World leaders from more than 190 countries have convened in Paris for the long-awaited United Nations Climate Change Conference. Will the governments of the world finally pass a binding global treaty aimed at reducing the most dangerous impacts of global warming … or will they fail in this task?

Letters to the Future, a national project involving more than 40 alternative weeklies across the United States, set out to find authors, artists, scientists and others willing to get creative and draft letters to future generations of their own families, predicting the success or failure of the Paris talks—and what came after.

Some participants were optimistic about what is to come—some not so much. We hereby present some of their visions of the future — one per day during the talks.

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Annie Leonard

Incredible People

“Paris … paved the way for an era of unprecedented innovation, as entrepreneurs and academics fine-tuned the best ways to harness the unlimited power of our wind, waves and sun.”

It’s hard to imagine writing to the granddaughter of my own daughter, but if you’re anything like her - strong, smart, occasionally a little stubborn - then I have no doubt the world is in good hands.

By now your school should have taught you about climate change, and how humans helped to bring it about with our big cars, big homes, big appetites and an endless desire for more stuff. But what the teachers and textbooks may not have passed on are the stories of incredible people that helped make sure the planet remained beautiful and livable for you.

These are stories of everyday people doing courageous things, because they couldn’t stand by and watch communities poisoned by pollution, the Arctic melt, or California die of fire and drought. They couldn’t bear to think of New Orleans under water again, or New York lost to a Superstorm. Right now, as politicians weigh up options and opinion polls, people are organizing and uprising. It’s amazing to see and be a part of.

In the year that led up to the 2015 meeting of global leaders on climate change in Paris, kayakers took to the water to stop oil rigs. Nurses, musicians, grannies, preachers and even beekeepers, took to the streets. The message was loud and clear: “We want clean, safe, renewable energy now!”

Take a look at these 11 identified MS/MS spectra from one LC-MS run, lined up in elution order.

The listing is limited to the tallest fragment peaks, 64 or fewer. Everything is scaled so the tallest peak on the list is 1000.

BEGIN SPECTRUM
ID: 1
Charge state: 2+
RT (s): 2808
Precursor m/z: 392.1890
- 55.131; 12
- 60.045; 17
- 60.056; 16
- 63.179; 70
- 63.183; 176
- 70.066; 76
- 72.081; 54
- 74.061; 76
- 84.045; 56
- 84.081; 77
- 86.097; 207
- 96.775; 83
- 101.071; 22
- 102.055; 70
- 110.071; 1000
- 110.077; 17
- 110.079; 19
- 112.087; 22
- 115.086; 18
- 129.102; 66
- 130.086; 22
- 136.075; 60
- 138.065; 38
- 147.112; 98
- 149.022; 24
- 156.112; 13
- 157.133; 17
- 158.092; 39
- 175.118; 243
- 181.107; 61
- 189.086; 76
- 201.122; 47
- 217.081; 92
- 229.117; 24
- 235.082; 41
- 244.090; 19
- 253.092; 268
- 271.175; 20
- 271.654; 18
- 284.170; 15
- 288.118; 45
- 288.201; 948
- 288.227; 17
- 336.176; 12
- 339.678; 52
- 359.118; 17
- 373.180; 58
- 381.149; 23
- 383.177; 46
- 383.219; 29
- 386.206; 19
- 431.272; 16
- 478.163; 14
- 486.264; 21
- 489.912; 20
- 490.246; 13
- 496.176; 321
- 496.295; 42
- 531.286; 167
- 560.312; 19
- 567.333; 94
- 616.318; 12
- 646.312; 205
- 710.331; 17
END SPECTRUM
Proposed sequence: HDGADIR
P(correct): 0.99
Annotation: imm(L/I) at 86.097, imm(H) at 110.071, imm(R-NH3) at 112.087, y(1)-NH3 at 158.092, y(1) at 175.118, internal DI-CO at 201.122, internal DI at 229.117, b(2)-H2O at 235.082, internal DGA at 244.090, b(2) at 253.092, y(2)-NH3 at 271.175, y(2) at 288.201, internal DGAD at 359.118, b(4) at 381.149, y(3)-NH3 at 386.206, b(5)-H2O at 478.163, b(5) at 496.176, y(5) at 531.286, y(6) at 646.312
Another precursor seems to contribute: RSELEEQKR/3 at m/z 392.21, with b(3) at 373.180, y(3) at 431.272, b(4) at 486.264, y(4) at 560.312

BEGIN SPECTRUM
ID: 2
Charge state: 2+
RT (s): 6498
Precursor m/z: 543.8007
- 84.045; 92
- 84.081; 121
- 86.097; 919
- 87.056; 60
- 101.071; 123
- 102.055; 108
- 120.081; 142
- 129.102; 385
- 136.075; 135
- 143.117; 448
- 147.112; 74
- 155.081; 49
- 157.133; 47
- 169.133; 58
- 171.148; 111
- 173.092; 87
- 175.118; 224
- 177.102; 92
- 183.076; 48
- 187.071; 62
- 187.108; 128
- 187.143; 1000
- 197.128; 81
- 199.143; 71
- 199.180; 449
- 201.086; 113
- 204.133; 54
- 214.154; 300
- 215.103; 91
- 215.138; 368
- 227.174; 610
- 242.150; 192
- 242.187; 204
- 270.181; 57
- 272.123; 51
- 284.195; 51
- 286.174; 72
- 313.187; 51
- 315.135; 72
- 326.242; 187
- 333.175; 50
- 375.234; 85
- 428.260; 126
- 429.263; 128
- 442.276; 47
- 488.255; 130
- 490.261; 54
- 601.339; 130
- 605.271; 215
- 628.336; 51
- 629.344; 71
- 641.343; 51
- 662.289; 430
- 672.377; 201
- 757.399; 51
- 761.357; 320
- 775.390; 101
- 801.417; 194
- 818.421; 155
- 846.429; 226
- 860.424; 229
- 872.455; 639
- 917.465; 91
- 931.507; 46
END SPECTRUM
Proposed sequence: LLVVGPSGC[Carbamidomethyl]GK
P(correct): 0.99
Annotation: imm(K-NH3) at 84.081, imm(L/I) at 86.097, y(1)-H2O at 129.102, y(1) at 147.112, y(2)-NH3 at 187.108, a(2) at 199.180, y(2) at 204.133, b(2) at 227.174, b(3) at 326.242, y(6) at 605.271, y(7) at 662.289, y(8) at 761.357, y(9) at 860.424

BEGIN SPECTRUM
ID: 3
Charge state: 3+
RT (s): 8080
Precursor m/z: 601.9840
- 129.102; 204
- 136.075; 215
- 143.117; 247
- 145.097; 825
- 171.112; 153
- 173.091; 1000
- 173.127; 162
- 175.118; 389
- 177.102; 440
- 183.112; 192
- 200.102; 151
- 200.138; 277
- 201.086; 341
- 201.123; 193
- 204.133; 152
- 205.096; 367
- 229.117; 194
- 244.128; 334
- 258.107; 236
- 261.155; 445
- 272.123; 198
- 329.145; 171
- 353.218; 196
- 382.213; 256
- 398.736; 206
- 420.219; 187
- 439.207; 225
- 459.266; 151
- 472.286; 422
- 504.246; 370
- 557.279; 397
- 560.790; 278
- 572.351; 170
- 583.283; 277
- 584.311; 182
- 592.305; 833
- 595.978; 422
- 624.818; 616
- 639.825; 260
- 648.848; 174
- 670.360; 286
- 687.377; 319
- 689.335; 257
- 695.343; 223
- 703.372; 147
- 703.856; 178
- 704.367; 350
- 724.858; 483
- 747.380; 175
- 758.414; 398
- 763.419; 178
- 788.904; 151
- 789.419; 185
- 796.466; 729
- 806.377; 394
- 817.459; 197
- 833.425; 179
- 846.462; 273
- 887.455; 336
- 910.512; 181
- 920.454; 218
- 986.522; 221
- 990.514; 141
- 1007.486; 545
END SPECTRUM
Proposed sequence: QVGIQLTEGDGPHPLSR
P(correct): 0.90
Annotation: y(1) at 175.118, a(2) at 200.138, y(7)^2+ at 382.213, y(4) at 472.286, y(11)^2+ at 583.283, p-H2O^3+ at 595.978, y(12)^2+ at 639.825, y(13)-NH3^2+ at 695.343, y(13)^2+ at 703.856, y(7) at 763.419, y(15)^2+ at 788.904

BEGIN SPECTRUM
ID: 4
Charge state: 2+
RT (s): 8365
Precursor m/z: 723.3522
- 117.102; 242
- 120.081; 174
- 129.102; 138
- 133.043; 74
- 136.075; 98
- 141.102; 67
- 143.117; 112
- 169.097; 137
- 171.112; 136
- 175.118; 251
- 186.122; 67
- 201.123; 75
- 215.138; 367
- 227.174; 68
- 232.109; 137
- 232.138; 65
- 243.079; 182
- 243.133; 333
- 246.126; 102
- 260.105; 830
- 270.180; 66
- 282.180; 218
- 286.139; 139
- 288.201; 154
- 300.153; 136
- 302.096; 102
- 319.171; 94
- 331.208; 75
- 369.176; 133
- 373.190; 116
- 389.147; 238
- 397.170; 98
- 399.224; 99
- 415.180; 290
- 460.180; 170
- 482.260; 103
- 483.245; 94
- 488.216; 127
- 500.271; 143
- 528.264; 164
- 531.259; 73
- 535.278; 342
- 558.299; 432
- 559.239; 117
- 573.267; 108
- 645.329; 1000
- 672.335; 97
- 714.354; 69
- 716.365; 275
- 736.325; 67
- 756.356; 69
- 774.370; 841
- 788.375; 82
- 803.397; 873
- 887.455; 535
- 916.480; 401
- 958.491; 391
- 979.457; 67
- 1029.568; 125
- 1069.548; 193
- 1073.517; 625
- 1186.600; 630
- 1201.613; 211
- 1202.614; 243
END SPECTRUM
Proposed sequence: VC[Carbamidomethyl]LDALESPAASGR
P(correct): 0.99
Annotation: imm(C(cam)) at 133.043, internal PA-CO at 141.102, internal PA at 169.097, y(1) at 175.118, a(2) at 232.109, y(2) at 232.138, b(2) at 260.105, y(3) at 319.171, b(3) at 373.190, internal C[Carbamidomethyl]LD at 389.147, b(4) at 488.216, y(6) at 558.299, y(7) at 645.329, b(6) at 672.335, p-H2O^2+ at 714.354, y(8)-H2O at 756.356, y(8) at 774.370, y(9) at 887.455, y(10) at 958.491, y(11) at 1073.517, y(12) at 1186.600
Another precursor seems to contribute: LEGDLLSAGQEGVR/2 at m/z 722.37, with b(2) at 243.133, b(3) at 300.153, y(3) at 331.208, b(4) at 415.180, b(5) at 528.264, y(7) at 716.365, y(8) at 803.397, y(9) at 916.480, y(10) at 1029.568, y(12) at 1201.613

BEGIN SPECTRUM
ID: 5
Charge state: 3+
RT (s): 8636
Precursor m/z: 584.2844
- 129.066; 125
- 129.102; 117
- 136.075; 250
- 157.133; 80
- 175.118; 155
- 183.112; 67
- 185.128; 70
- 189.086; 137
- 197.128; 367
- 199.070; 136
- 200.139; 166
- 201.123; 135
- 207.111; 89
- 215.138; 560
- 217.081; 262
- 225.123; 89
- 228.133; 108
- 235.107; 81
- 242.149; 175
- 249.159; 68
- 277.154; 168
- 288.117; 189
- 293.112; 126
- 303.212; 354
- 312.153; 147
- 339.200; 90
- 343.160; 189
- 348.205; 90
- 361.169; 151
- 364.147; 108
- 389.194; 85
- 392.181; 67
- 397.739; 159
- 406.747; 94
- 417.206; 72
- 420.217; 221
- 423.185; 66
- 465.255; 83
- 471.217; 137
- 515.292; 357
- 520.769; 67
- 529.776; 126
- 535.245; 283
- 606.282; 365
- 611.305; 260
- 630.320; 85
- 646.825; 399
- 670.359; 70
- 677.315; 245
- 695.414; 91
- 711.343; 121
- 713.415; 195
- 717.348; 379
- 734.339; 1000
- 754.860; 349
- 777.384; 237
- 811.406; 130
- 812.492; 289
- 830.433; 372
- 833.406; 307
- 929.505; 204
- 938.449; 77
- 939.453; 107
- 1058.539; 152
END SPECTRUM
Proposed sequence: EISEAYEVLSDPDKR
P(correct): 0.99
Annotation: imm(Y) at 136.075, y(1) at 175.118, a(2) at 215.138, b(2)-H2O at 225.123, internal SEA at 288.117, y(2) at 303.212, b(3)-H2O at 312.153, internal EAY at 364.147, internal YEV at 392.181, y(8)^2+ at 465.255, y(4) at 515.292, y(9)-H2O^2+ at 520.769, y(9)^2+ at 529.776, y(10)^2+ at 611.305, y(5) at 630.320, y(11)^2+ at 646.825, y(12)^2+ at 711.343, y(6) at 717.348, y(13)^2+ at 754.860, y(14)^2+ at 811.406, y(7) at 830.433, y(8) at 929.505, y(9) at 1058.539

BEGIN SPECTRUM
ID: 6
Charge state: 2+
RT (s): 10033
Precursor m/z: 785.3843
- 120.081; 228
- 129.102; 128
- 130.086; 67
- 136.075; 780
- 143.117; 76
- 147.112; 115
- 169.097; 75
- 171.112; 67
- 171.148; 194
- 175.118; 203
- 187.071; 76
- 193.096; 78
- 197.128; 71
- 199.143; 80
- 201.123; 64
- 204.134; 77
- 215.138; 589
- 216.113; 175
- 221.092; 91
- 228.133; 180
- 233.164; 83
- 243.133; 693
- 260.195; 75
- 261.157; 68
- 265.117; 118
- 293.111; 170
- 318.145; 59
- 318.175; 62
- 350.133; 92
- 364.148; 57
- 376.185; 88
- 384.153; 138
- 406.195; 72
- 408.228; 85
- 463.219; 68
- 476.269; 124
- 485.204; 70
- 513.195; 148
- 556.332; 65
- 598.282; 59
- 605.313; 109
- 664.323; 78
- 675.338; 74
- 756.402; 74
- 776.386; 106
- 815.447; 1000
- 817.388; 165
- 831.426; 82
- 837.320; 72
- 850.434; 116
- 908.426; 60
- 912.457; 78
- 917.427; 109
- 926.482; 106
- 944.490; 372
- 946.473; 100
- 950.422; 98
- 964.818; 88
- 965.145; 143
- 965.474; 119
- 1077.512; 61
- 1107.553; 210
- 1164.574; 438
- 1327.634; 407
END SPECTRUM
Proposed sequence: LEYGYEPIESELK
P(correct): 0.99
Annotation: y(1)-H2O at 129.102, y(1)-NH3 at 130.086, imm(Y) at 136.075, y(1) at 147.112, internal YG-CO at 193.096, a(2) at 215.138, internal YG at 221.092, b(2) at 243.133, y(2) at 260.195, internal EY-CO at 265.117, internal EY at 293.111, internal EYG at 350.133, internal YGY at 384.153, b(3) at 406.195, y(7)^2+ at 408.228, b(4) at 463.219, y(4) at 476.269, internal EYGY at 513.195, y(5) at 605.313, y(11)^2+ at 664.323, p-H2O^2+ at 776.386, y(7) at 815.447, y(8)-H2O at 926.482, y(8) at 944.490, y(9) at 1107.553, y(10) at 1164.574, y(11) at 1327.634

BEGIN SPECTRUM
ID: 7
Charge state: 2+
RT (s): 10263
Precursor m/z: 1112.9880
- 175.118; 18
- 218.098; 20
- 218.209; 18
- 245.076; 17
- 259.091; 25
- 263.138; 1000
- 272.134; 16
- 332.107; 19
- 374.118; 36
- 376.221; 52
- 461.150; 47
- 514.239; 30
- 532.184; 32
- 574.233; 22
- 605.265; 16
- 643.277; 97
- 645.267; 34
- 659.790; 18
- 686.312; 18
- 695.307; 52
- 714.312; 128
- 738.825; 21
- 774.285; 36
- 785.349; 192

Were it not for this glorious rainbow of people power, I don’t know whether President Obama would have stepped up and cancelled oil drilling in the Alaskan Arctic or the sale of 10 billion tons of American coal, that were set to tip the planet towards climate chaos. But he did. This paved the way for an era of unprecedented innovation, as entrepreneurs and academics fine-tuned the best ways to harness the unlimited power of our wind, waves and sun, and make it available to everyone. We’ve just seen the first ever oceanic crossing by a solar plane and I can only imagine what incredible inventions have grown in your time from the seeds planted in this energy revolution we’re experiencing right now.

I want to tell you about this because there was a time we didn’t think any of it was possible. And there may be times when you face similar challenges. Generations before you have taken acts of great courage to make sure you too have all the joys and gifts of the natural world - hiking in forests, swimming in clean water, breathing fresh air. If you need to be a little stubborn to make sure things stay that way, so be it.

Currently the Executive Director of Greenpeace USA, Leonard created the 2007 film, The Story of Stuff, which has been viewed over 40 million times. She wrote the 2010 New York Times bestseller The Story of Stuff and is on the board of Ben & Jerry’s, Wallace Global Fund and Story of Stuff.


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